The book of lost tales p.., p.10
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       The Book of Lost Tales, Part Two, p.10

           J. R. R. Tolkien

  (ii) Orcs and Balrogs

  Despite the reference to ‘the wandering bands of the goblins and the Orcs’ (p. 14, retained in the typescript version), the terms are certainly synonymous in the Tale of Turambar. The Orcs are described in the present tale (ibid.) as ‘foul broodlings of Melko’. In the second version (p. 44) wolf-rider Orcs appear.

  Balrogs, mentioned in the tale (p. 15), have appeared in one of the outlines for Gilfanon’s Tale (I. 241); but they had already played an important part in the earliest of the Lost Tales, that of The Fall of Gondolin (see pp. 212–13).

  (iii) Tinúviel’s ‘lengthening spell’

  Of the ‘longest things’ named in this spell (pp. 19–20, 46) two, ‘the sword of Nan’ and ‘the neck of Gilim the giant’, seem now lost beyond recall, though they survived into the spell in the Lay of Leithian, where the sword of Nan is itself named, Glend, and Gilim is called ‘the giant of Eruman’. Gilim in the Gnomish dictionary means ‘winter’ (see I. 260, entry Melko), which does not seem particularly appropriate: though a jotting, very difficult to read, in the little notebook used for memoranda in connection with the Lost Tales (see I. 171) seems to say that Nan was a ‘giant of summer of the South’, and that he was like an elm.

  The Indravangs (Indrafangs in the typescript) are the ‘Longbeards’ this is said in the Gnomish dictionary to be ‘a special name of the Nauglath or Dwarves’ (see further the Tale of the Nauglafring, p. 247).

  Karkaras (Carcaras in the typescript) ‘Knife-fang’ is named in the spell since he was originally conceived as the ‘father of wolves, who guarded the gates of Angamandi in those days and long had done so’ (p. 21). In The Silmarillion (p. 180) he has a different history: chosen by Morgoth ‘from among the whelps of the race of Draugluin’ and reared to be the death of Huan, he was set before the gates of Angband in that very time. In The Silmarillion (ibid.) Carcharoth is rendered ‘the Red Maw’, and this expression is used in the text of the tale (p. 34): ‘both hand and jewel Karkaras bit off and took into his red maw’.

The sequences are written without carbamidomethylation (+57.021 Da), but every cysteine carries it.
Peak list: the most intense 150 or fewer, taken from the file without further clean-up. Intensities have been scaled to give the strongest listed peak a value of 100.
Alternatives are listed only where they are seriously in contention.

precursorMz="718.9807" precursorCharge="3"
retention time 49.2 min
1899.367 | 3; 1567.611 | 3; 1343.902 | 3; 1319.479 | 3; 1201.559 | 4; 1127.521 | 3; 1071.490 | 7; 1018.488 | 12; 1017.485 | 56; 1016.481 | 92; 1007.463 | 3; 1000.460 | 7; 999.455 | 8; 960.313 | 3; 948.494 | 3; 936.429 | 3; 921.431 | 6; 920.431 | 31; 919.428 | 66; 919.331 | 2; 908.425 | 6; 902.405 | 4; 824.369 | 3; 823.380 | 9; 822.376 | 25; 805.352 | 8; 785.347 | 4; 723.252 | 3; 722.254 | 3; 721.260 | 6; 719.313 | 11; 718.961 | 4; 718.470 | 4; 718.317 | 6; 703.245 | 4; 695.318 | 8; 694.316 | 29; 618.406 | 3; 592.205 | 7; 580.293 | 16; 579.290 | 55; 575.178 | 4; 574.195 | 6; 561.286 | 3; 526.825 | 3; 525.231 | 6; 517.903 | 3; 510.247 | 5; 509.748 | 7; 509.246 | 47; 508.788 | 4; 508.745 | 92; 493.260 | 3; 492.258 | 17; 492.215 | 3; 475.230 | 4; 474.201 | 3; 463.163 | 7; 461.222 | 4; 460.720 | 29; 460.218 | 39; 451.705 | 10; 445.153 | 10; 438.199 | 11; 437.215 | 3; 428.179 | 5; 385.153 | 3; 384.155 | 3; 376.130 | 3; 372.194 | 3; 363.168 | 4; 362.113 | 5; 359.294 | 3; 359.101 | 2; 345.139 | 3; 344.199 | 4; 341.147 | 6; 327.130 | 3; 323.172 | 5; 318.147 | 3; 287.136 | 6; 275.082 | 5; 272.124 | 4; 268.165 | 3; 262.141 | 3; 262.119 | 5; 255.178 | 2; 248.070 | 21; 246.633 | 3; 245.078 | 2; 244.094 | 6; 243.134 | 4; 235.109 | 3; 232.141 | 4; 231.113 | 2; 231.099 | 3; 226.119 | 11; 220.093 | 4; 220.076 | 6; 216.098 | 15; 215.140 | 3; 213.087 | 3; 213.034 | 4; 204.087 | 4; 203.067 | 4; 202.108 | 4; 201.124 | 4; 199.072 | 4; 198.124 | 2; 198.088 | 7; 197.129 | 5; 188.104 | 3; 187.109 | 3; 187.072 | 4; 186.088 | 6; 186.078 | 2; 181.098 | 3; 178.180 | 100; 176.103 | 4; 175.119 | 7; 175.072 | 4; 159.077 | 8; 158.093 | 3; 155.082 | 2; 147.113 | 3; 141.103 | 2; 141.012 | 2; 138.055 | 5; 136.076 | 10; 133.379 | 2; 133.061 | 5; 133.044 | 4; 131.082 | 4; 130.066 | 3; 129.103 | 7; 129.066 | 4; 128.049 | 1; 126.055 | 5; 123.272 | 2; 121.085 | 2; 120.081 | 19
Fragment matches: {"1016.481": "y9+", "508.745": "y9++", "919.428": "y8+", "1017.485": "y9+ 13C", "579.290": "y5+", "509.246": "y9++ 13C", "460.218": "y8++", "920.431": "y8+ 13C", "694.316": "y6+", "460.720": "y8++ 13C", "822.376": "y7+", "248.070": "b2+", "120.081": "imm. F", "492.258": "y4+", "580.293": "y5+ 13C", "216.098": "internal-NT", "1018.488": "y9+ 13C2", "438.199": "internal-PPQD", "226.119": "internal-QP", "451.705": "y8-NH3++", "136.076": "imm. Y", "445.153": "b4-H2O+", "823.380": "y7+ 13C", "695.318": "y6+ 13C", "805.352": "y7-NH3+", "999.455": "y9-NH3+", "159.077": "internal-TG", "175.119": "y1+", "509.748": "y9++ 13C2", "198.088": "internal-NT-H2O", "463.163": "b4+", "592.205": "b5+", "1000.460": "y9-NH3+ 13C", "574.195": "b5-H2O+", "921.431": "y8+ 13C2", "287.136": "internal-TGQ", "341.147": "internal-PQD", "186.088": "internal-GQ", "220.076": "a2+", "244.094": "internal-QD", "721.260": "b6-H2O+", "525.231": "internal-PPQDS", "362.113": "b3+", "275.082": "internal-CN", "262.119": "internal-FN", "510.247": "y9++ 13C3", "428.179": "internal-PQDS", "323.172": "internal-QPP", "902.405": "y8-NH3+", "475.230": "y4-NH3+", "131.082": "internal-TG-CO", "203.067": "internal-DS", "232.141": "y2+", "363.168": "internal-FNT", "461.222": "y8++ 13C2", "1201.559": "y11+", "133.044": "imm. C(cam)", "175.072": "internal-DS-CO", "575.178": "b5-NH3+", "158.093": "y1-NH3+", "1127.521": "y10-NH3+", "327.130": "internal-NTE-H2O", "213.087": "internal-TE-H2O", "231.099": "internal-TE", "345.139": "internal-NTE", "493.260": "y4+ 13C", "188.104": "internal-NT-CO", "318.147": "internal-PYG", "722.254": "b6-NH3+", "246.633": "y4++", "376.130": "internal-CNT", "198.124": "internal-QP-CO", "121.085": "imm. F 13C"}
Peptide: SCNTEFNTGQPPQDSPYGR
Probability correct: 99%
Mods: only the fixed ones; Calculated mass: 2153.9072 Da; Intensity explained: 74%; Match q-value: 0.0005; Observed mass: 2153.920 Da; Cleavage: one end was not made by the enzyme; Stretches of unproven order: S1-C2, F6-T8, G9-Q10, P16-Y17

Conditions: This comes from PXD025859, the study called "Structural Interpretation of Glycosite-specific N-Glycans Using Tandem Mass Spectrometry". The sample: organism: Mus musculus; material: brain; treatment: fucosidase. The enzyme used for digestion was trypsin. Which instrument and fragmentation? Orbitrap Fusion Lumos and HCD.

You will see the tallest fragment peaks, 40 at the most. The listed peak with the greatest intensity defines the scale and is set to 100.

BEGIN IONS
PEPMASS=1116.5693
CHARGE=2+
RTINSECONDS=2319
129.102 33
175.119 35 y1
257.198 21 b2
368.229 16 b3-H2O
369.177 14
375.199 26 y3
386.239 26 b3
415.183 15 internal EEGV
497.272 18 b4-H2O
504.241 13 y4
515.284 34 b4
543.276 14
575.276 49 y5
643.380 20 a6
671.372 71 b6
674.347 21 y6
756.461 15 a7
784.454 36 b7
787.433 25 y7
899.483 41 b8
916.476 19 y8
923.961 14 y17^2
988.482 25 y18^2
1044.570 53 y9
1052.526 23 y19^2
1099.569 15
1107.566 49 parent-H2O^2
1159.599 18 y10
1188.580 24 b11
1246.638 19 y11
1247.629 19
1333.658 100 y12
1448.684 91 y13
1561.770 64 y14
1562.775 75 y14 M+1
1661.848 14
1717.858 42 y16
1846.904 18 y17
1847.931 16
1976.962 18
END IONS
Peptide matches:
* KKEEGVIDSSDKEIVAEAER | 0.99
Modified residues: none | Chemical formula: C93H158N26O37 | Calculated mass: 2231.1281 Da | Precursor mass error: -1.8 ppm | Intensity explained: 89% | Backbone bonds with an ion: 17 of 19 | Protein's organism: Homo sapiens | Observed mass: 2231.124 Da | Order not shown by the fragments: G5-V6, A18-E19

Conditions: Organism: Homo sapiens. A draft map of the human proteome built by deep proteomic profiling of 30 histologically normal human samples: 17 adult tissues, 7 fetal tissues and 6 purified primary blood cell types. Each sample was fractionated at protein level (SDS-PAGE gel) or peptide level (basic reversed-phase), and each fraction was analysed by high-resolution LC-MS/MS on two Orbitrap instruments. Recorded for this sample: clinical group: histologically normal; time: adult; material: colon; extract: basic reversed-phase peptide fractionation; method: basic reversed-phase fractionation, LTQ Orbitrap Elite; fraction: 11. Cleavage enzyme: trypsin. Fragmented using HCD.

Glorund is the name of the dragon in the Tale of Turambar (Glaurung in The Silmarillion).

  In the tale of The Chaining of Melko there is no suggestion that Tulkas had any part in the making of the chain (there in the form Angaino): I. 100.

  (iv) The influence of the Valar

  There is frequent suggestion that the Valar in some way exercised a direct influence over the minds and hearts of the distant Elves in the Great Lands. Thus it is said (p. 15) that the Valar must have inspired Beren’s ingenious speech to Melko, and while this may be no more than a ‘rhetorical’ flourish, it is clear that Tinúviel’s dream of Beren is meant to be accepted as ‘a dream of the Valar’ (p. 19). Again, ‘the Valar set a new hope in her heart’ (p. 47); and later in Vëannë’s tale the Valar are seen as active ‘fates’, guiding the destinies of the characters—so the Valar ‘brought’ Huan to find Beren and Tinúviel in Nan Dumgorthin (p. 35), and Tinúviel says to Tinwelint that ‘the Valar alone saved Beren from a bitter death’ (p. 37).



  The Tale of Turambar, like that of Tinúviel, is a manuscript written in ink over a wholly erased original in pencil. But it seems certain that the extant form of Turambar preceded the extant form of Tinúviel. This can be deduced in more ways than one, but the order of composition is clearly exemplified in the forms of the name of the King of the Woodland Elves (Thingol). Throughout the manuscript of Turambar he was originally Tintoglin (and this appears also in the tale of The Coming of the Elves, where it was changed to Tinwelint, I. 115, 131). A note on the manuscript at the beginning of the tale says: ‘Tintoglin’s name must be altered throughout to Ellon or Tinthellon = Q. Ellu’, but the note was struck out, and all through the tale Tintoglin was in fact changed to Tinwelint.